The kingmaker

I have to disagree with your contention that Edward IV was the king in the term ‘kingmaker’.  In 1461, it was Edward who had the military victories, the charisma and the right blood in his veins, without which there never would have been a king named Edward IV.  Warwick, on the other hand, had the experience and the political acumen to be able to stage the ascent of his young cousin. They were a team and unbeatable.  The Lancastrians had nothing to offer against them.

Then after Warwick’s rebellion, as you say, Edward was driven into exile.  Warwick pulled Henry VI out of captivity, dusted him off and presented him to the people as their king – again.  In my opinion that’s what made him the ‘kingmaker’.  He may have been instrumental in putting Edward on the throne and keeping him there in the first years, but it must be admitted that Edward was very active in his own interests.  Whereas Henry, in 1470, did nothing to help himself.  But for his thrusting Henry back onto the throne he never would have earned that appellation.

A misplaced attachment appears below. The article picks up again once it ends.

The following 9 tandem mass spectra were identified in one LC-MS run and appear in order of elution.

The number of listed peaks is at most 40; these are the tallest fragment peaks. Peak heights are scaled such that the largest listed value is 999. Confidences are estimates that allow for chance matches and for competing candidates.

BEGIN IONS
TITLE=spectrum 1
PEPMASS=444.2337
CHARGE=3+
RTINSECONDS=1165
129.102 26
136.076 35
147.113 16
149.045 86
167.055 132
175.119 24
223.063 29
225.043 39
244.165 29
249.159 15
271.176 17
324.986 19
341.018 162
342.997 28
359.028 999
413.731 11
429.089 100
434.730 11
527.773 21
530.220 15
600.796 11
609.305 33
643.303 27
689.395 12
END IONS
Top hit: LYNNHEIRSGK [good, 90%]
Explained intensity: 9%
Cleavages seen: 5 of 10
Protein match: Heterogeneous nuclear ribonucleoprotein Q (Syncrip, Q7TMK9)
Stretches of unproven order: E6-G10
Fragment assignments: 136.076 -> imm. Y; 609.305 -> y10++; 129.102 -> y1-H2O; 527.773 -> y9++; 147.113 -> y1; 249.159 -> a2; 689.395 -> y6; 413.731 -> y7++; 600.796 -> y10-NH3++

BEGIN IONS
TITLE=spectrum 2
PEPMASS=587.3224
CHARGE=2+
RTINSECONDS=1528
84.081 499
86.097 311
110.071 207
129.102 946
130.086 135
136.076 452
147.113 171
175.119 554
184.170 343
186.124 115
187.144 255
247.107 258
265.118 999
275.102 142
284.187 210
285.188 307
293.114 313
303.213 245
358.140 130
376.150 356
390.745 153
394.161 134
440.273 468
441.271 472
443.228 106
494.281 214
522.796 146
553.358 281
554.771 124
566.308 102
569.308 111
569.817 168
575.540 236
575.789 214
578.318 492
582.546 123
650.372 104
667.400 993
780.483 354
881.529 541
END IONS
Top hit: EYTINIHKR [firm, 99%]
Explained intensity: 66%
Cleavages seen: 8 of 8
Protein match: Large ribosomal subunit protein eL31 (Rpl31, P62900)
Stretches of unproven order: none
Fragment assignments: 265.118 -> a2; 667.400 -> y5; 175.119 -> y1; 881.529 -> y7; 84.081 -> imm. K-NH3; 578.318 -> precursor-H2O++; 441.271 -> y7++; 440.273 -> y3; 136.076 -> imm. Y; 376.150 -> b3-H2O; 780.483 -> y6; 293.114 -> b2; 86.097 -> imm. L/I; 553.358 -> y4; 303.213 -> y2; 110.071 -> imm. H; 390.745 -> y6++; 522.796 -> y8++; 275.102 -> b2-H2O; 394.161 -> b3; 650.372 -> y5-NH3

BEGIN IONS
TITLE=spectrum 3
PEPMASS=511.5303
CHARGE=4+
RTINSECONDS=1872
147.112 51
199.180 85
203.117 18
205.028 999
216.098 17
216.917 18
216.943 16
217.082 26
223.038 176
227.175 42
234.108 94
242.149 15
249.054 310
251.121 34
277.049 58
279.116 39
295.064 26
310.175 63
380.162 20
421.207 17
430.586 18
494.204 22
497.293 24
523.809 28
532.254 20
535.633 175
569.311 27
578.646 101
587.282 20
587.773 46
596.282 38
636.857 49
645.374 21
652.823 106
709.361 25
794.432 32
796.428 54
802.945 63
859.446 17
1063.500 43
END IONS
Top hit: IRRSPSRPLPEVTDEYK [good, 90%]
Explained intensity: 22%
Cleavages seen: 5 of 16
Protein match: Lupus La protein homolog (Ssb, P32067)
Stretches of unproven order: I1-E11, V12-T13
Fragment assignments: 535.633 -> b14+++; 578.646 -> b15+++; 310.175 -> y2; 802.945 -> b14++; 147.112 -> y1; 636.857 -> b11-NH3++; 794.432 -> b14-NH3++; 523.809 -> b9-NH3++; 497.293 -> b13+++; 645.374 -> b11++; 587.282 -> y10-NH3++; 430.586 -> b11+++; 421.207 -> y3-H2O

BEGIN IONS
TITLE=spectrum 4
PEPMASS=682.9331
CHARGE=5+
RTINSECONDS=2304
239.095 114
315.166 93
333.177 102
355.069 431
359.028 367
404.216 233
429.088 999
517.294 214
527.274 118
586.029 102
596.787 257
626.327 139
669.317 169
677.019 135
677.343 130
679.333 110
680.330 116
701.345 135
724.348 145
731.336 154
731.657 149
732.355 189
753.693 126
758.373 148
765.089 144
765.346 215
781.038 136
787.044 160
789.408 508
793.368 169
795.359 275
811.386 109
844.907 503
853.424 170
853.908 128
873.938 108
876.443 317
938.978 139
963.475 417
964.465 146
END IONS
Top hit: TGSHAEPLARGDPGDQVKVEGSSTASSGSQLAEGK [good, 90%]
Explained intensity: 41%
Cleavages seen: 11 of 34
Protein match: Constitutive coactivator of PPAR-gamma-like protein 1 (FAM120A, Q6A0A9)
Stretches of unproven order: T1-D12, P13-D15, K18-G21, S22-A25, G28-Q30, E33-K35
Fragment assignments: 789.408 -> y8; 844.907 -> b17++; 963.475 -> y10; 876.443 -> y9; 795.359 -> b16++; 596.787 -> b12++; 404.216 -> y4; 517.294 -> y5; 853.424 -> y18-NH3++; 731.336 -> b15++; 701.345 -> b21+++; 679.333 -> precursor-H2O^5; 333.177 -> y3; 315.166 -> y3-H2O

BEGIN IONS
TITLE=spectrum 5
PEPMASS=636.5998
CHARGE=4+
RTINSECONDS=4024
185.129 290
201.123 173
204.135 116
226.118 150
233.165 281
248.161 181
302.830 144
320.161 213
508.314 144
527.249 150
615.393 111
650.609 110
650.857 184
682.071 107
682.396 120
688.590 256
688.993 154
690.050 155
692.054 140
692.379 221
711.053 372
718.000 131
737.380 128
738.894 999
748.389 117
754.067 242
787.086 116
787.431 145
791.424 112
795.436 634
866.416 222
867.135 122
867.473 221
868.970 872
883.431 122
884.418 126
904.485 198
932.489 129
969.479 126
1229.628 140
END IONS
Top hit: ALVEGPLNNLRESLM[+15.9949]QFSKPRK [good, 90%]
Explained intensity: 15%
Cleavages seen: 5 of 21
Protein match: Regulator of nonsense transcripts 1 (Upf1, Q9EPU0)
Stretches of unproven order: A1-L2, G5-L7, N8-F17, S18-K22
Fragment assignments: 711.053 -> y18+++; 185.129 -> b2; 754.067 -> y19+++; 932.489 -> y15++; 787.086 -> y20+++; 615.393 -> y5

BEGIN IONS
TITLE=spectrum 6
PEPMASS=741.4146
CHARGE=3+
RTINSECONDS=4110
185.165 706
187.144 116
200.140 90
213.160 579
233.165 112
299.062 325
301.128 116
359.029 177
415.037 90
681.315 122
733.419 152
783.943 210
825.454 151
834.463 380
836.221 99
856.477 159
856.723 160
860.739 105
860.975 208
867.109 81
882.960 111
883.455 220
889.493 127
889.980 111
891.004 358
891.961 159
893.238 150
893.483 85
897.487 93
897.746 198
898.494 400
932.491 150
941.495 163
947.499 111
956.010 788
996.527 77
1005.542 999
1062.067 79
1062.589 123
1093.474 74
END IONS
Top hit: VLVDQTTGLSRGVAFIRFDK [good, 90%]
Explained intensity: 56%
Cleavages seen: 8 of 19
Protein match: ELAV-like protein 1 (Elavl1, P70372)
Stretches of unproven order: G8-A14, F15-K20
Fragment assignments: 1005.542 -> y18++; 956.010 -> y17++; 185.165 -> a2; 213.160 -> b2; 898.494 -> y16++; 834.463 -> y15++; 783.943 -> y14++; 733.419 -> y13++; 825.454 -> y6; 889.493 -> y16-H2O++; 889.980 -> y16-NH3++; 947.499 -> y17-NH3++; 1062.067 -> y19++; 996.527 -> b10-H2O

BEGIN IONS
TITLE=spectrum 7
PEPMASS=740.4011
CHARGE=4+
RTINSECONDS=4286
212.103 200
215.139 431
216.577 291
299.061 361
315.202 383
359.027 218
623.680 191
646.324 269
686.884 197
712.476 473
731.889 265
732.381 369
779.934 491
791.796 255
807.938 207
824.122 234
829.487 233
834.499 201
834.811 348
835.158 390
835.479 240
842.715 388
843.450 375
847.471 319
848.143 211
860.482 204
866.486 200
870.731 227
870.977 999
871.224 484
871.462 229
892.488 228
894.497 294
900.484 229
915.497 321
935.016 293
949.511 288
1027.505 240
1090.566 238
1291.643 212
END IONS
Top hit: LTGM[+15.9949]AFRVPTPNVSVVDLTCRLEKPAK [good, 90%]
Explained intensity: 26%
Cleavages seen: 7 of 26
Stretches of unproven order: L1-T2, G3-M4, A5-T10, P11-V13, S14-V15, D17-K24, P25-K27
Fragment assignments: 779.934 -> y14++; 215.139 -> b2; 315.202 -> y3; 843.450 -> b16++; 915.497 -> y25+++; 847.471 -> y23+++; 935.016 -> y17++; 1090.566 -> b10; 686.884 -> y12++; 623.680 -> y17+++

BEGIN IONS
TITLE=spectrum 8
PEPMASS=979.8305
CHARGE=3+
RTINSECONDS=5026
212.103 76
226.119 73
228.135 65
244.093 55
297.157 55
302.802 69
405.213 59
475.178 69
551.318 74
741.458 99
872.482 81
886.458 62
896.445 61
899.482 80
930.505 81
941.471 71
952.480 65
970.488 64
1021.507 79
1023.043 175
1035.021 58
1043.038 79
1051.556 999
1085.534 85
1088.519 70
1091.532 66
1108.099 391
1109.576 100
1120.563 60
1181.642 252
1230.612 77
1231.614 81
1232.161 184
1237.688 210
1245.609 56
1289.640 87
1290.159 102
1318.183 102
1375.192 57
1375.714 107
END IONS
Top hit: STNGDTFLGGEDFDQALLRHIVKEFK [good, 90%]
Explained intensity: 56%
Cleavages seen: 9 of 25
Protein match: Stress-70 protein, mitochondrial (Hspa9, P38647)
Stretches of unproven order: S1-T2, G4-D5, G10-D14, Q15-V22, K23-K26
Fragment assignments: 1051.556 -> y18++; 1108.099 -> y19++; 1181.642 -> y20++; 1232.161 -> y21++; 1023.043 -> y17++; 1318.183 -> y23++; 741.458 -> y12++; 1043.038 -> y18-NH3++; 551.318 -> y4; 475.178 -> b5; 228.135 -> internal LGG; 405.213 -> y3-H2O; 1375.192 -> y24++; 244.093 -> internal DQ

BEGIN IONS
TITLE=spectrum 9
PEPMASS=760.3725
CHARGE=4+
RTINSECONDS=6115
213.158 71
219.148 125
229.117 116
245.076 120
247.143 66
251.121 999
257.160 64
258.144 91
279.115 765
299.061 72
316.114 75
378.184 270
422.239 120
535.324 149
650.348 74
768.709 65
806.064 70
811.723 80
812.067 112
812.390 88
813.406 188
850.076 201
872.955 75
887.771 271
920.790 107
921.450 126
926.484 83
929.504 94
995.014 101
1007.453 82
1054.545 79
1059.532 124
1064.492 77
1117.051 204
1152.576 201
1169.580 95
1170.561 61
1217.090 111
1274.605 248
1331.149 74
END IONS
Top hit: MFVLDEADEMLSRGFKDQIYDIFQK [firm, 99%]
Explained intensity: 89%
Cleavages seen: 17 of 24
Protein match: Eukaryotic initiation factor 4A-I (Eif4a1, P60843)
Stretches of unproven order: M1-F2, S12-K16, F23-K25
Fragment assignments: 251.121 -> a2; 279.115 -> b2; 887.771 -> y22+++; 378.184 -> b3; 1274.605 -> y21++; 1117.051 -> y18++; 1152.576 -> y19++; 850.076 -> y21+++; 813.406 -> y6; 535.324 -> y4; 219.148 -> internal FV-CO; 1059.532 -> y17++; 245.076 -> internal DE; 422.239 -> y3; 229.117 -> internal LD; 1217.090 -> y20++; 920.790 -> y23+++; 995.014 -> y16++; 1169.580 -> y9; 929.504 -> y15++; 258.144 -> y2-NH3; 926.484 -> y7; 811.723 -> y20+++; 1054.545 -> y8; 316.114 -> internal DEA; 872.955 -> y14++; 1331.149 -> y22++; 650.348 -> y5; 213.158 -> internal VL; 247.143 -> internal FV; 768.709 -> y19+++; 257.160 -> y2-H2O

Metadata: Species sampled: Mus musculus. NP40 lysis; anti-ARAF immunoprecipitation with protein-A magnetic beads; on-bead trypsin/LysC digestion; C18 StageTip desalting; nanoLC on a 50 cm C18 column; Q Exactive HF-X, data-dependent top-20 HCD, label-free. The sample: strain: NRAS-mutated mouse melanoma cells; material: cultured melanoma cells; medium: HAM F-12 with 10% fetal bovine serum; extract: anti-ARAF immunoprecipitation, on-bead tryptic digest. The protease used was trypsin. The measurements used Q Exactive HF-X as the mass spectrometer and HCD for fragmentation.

Incidentally, it occurred to me that during his first rebellion, Warwick was probably the only man in history to hold two kings captive at the same time.  He could as easily be called ‘kingbreaker’.


Author: susanappleyardwriter

I am a writer and reader of historical fiction. In the eighties I had 2 books published traditionally and recently 2 books self-published. I live in Canada for half the year - the warm half - and Mexico for the other half.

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